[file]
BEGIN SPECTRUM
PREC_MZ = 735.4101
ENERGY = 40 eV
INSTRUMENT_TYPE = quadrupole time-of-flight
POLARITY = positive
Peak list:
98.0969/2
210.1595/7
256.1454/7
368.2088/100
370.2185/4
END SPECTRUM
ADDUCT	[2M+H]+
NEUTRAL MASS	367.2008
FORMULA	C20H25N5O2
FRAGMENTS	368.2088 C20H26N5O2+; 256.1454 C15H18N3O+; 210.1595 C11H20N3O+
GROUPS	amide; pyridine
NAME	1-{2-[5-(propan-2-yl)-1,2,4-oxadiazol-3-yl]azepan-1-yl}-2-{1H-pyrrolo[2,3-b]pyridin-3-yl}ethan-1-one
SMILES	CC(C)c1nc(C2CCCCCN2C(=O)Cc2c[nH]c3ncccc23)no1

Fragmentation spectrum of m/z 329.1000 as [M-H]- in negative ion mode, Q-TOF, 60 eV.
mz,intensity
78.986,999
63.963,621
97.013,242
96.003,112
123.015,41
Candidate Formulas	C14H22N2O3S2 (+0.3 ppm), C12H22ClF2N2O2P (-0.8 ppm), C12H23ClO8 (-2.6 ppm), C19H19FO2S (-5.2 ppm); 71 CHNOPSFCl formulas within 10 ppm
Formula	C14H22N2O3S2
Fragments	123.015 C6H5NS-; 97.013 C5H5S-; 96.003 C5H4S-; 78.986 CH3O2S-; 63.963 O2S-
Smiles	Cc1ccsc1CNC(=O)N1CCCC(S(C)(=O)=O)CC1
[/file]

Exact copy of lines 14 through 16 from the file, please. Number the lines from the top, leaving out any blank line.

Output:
NEUTRAL MASS	367.2008
FORMULA	C20H25N5O2
FRAGMENTS	368.2088 C20H26N5O2+; 256.1454 C15H18N3O+; 210.1595 C11H20N3O+